A letter to Blue2Digital clients regarding the issue with Vevo

We are presenting the results of our investigation on the issue left unresolved since 2015
Dear Blue2Digital Clients,
I am following up on the letter sent to you on August 5, 2015. We apologize to those who we didn't reply to earlier, but it took us years to investigate the issue and find out what actually happened.
In 2012 our company launched Blue2Digital as a highly successful digital music distribution service. We had a Membership Agreement with Merlin B.V. that stood for a "global digital rights agency for the world's independent label sector" formally headquartered in the Netherlands, but actually run in the United Kingdom. The Agreement comprised several music distribution deals to multiple digital music platforms (Spotify, Google Play, YouTube, Vevo etc.). The digital platforms (including Vevo) demanded that all the payments for the digital music sales be made through Merlin.
In April 2015, Vevo sent us the delayed royalty reports for January 2015 (as the first in a row) that did not reflect the actual number of views generated from the videos owned by Blue2Digital's artists. Of course, it did affect the amount Vevo was supposed to pay out and it was significantly smaller than it should have been. Millions of video views were missing (especially the most valuable ones made by the viewers in the United States) and we refused to send such doctored reports over to our clients. Instead of providing us with genuine data, which we, adamantly, were insisting on, Vevo decided to teach us a lesson. In May 2015, as their "response" to our enquiry, Vevo took down the videos distributed by Blue2Digital and kept them offline for two weeks. During that time, they didn't reply to our emails or phone calls, so we couldn't tell our clients what was going on.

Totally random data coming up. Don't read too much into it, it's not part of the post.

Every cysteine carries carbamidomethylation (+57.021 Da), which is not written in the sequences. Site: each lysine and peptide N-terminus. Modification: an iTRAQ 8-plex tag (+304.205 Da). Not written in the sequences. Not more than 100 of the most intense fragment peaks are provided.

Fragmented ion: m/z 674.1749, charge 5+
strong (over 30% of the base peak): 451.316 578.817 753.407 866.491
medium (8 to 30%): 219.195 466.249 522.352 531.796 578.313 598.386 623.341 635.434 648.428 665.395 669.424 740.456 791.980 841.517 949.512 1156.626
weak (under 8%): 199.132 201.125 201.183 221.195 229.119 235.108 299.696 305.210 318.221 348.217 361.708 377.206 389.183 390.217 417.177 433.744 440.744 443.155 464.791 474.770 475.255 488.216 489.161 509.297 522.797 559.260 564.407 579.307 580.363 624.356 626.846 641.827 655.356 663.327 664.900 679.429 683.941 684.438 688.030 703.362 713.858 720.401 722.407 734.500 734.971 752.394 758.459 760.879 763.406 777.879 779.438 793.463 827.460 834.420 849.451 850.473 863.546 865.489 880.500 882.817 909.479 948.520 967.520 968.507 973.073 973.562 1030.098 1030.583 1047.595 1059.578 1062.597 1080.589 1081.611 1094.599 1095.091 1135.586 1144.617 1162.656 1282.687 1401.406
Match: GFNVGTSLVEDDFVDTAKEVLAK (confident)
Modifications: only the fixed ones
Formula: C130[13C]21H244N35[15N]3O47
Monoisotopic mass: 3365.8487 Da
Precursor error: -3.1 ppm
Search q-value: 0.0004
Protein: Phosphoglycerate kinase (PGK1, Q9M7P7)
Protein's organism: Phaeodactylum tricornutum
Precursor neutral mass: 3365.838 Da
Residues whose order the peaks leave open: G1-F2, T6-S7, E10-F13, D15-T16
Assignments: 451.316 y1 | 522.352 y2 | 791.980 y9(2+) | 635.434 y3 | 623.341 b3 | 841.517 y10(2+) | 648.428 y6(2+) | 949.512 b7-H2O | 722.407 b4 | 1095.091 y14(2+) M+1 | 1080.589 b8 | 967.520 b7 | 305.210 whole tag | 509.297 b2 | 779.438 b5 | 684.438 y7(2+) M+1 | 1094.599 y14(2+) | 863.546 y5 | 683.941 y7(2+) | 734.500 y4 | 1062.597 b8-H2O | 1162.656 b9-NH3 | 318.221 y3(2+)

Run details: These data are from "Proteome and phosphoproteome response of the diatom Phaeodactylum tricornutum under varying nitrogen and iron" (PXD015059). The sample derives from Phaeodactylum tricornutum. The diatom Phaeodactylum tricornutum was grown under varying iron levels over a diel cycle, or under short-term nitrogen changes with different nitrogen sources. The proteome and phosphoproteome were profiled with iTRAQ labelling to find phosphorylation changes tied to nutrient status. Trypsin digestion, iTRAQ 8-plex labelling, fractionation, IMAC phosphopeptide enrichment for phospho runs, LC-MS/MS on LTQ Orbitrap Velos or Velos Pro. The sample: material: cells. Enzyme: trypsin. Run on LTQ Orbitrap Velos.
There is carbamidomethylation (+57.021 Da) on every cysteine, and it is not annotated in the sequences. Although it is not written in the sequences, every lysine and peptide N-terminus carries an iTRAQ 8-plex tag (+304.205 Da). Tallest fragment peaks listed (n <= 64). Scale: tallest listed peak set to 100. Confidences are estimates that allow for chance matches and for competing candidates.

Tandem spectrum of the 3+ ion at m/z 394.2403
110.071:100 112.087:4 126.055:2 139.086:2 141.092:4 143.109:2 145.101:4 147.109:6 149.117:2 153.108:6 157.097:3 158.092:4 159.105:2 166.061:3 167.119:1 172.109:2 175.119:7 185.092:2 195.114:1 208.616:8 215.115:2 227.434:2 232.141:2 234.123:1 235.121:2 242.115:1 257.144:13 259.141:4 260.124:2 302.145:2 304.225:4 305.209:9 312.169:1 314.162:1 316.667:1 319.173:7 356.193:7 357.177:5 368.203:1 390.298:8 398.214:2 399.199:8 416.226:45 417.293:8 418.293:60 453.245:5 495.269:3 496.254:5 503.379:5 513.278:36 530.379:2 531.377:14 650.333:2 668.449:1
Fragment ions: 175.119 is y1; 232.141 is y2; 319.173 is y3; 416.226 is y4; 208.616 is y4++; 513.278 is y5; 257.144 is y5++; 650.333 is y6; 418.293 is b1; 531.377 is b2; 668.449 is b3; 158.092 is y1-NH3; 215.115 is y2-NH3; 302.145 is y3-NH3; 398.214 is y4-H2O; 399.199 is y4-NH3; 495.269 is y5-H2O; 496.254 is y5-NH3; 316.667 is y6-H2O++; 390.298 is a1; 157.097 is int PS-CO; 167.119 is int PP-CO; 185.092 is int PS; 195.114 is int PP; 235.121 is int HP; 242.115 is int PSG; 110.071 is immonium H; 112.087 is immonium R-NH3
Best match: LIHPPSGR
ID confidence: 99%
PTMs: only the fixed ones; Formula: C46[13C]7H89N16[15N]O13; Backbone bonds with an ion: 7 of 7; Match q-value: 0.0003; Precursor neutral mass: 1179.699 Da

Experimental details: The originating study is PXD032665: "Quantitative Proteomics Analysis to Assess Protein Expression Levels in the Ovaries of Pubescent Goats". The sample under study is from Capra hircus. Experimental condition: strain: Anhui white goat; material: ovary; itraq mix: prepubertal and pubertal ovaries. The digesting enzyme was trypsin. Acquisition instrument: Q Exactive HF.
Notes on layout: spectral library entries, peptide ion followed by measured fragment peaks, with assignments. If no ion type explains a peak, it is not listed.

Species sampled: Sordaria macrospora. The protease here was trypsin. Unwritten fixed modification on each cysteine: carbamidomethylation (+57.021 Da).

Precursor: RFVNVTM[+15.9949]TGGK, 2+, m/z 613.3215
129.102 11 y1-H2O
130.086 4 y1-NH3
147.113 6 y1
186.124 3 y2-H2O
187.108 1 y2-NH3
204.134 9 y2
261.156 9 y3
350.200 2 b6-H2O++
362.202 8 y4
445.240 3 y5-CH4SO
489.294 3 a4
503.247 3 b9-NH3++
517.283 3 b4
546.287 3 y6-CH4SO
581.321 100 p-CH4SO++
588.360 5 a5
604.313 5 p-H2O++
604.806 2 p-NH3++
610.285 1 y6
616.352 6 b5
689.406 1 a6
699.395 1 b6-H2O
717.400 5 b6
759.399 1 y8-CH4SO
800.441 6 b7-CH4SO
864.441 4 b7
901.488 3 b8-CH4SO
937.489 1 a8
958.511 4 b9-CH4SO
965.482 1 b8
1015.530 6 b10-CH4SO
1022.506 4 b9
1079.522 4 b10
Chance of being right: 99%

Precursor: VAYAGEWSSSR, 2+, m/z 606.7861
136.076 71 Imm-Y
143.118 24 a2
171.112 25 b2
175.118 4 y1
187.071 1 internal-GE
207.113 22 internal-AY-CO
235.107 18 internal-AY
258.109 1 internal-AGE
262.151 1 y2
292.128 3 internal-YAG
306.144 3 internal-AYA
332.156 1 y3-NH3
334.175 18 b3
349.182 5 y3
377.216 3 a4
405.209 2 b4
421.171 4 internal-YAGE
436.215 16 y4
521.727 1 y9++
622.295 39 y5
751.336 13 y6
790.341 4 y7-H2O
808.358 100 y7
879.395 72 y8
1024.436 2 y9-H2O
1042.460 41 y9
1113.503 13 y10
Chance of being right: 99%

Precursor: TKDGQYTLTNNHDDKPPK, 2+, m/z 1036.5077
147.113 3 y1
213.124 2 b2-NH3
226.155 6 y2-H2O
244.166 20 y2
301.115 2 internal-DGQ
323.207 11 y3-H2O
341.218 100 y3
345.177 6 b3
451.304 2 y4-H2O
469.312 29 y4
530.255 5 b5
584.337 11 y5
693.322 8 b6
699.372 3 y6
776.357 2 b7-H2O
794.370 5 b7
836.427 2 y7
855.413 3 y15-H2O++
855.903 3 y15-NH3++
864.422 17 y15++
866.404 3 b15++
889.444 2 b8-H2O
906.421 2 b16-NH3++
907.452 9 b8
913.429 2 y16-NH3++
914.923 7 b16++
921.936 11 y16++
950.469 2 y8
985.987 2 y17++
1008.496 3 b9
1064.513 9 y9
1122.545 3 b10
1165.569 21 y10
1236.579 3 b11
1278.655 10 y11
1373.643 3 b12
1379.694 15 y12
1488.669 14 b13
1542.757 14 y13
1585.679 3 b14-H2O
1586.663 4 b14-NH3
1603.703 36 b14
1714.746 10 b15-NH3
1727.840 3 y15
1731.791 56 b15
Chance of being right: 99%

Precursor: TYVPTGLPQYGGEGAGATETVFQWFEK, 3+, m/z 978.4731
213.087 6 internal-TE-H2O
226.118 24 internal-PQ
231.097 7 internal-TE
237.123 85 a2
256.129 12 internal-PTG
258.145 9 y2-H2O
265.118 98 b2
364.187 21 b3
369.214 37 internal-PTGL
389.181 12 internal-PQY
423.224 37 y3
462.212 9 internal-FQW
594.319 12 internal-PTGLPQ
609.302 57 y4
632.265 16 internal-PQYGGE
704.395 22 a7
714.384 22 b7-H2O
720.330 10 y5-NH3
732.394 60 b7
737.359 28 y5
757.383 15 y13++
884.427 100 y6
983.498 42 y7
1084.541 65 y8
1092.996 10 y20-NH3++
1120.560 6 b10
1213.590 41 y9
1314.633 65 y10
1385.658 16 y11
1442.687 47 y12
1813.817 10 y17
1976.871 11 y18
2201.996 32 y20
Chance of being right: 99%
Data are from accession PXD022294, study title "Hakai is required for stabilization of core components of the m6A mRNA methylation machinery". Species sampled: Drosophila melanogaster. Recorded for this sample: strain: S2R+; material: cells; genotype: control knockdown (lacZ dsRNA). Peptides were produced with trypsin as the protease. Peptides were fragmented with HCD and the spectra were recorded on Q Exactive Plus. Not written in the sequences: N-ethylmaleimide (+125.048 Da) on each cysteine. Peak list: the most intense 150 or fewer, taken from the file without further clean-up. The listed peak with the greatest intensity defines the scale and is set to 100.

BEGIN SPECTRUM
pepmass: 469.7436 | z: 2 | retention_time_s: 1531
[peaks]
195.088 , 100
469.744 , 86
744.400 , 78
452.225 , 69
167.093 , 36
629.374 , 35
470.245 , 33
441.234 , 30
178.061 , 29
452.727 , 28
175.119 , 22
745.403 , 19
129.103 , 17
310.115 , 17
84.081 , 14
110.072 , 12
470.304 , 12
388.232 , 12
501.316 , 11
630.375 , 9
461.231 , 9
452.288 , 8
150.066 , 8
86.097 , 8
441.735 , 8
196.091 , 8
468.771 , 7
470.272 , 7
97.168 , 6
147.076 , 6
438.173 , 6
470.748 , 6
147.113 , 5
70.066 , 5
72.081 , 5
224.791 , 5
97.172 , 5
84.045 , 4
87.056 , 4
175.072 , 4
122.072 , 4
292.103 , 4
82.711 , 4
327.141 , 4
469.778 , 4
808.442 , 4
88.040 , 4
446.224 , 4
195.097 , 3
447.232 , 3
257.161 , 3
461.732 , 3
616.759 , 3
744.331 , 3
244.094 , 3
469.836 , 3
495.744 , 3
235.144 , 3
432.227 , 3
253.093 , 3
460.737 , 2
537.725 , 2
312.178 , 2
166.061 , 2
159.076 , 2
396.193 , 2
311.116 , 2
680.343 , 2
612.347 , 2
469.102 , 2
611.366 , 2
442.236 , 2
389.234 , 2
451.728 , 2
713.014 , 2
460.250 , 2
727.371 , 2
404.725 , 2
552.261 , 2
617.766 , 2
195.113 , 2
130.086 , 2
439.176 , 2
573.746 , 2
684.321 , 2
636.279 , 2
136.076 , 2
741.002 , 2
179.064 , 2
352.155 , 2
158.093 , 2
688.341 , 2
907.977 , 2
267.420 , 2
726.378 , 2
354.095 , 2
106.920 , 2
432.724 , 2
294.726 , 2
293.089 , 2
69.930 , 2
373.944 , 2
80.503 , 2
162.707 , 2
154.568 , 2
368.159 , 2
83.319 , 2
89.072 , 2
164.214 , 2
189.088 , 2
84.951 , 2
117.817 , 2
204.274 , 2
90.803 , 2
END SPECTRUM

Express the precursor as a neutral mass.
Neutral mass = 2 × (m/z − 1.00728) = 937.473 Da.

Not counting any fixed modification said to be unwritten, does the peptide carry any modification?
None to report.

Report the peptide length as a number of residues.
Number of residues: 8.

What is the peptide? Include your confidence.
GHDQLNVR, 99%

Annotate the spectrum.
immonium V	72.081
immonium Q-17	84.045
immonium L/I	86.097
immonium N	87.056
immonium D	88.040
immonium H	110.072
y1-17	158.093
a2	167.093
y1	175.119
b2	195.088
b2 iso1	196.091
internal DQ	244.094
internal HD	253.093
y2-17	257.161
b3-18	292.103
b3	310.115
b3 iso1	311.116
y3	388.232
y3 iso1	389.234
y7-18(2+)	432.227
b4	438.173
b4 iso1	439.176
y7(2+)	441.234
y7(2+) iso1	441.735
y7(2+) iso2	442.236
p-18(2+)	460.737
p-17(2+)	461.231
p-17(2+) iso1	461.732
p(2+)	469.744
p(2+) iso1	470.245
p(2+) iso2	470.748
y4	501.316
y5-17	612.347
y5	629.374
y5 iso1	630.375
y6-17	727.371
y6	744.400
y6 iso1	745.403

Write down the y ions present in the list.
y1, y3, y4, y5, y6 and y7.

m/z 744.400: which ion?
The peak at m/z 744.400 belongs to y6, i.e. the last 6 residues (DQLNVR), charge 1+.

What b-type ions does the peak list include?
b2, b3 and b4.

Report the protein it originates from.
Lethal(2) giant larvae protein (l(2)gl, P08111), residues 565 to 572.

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With the help of Merlin, who confiscated all the money our company had with them and a couple of scammers (who either were involved with initiating the issue, or came up as a consequence), Vevo aborted any further payments to our company having left an enormous debt of hundreds of thousands of dollars unpaid to us and our clients. They even required that almost all the money they had paid us for the period 2014-2015 be returned to them, although no suspicious activity or irregularity upon any of our clients' accounts had ever been reported. So instead of reimbursing our company and its clients, Vevo required that we all should reimburse them (?!)...
The very most of Blue2Digital's artists whose videos were taken down from Vevo were registered in the United States. Vevo has never come out with an official explanation on this matter and never offered any compensation. Every effort we made to reach an agreement and settle the matter was arrogantly ignored.
We were then suggested to sign a deal with Universal Music Group. It seemed to be a very good idea considering the fact that UMG was one of VEVO's owners. Other than resolving this issue, we thought it would put our clients in a more advantageous position and they'd be far better off being part of the deal in terms of protecting their copyrights and gaining the respect of music platforms (so their videos would never be taken down again, for example). However, it appeared that the deal (as provided by John Guerrier De'Bey a.k.a. Sean Larvonde Thurman who once worked for Universal Music Group) that we signed and paid for was never properly countersigned. It apparently was a fake contract.